Table of Contents

Research Handbook on Shareholder Power

Research Handbook on Shareholder Power

Research Handbooks in Corporate Law and Governance series

Edited by Jennifer G. Hill and Randall S. Thomas

Much of the history of corporate law has concerned itself not with shareholder power, but rather with its absence. Yet, as this Handbook shows, there have been major shifts in capital market structure that require a reassessment of the role and power of shareholders. This book provides a contemporary analysis of shareholder power and considers the regulatory consequences of changing ownership patterns around the world. Leading international scholars in corporate law, governance and financial economics address these central issues from a range of different perspectives including historical, contemporary, legal, economic, political and comparative.

Chapter 18: Institutional investor activism in a context of concentrated ownership and high private benefits of control: the case of Italy

Massimo Belcredi and Luca Enriques

Subjects: law - academic, corporate law and governance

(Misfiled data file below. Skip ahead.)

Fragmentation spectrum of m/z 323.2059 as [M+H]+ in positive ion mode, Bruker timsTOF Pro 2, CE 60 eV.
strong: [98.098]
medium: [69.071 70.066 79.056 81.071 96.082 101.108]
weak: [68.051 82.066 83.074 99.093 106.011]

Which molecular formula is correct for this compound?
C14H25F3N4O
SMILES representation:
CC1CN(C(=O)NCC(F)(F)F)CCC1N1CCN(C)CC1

At first sight Italy looks like an unfavorable corporate environment for shareholder activism: concentrated ownership, inadequate legal protection for minority shareholders (Shleifer and Vishny 1997), and an apparent disregard for their interests by controlling shareholders (Macey 1998; Enriques 2002) are no welcoming signs for those interested in stirring for change to maximize the return on their investment. Yet, we find a non-negligible volume of ‘core’ active institutional investment (pressing on management, usually on governance issues and/or corporate strategy and specific transactions, possibly accompanied by ‘voice’ at shareholder meetings), together with some idiosyncratic forms of activism (e.g. the appointment of ‘minority’ directors on the boards of Italian listed companies). The research question we thus address is whether we see genuine value-oriented activism or just another strategy to engage in a privileged relationship with controlling shareholders to share in the private benefits of control. Anticipating our conclusion, we find insufficient evidence to support this ‘dark side’ (Rock 1994) view of activism. Quite on the contrary, we provide anecdotal evidence of activist initiatives aimed to curb the extraction of private benefits by dominant shareholders. For space reasons alone our focus is on activism by institutional investors (mutual, pension and hedge funds).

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